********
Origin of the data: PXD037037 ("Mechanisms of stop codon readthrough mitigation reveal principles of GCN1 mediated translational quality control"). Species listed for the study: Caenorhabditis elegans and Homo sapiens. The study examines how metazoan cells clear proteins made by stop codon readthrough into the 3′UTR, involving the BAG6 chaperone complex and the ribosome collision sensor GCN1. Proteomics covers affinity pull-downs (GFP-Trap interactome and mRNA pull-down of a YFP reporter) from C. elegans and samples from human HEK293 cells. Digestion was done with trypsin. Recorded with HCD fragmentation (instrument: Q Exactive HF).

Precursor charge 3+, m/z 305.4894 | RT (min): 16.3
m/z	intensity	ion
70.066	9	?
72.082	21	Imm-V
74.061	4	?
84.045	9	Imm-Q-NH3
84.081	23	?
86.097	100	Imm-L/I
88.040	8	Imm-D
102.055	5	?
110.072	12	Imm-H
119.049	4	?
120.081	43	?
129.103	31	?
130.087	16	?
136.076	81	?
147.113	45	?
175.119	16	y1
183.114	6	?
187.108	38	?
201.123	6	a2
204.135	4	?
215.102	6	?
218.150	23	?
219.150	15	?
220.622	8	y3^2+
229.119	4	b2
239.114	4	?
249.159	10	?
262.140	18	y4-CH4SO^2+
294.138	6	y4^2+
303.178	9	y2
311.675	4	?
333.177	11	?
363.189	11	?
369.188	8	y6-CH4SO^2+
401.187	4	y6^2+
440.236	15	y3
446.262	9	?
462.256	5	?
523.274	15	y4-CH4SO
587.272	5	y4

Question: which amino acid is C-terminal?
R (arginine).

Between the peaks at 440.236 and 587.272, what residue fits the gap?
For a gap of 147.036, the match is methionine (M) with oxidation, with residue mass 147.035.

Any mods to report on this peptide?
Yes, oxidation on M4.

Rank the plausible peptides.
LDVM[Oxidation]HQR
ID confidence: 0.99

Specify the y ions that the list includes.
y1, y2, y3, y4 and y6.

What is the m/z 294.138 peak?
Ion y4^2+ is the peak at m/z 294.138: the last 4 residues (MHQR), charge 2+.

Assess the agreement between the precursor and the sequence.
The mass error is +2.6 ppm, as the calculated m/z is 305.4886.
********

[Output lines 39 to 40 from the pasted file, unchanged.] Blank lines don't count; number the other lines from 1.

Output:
440.236	15	y3
446.262	9	?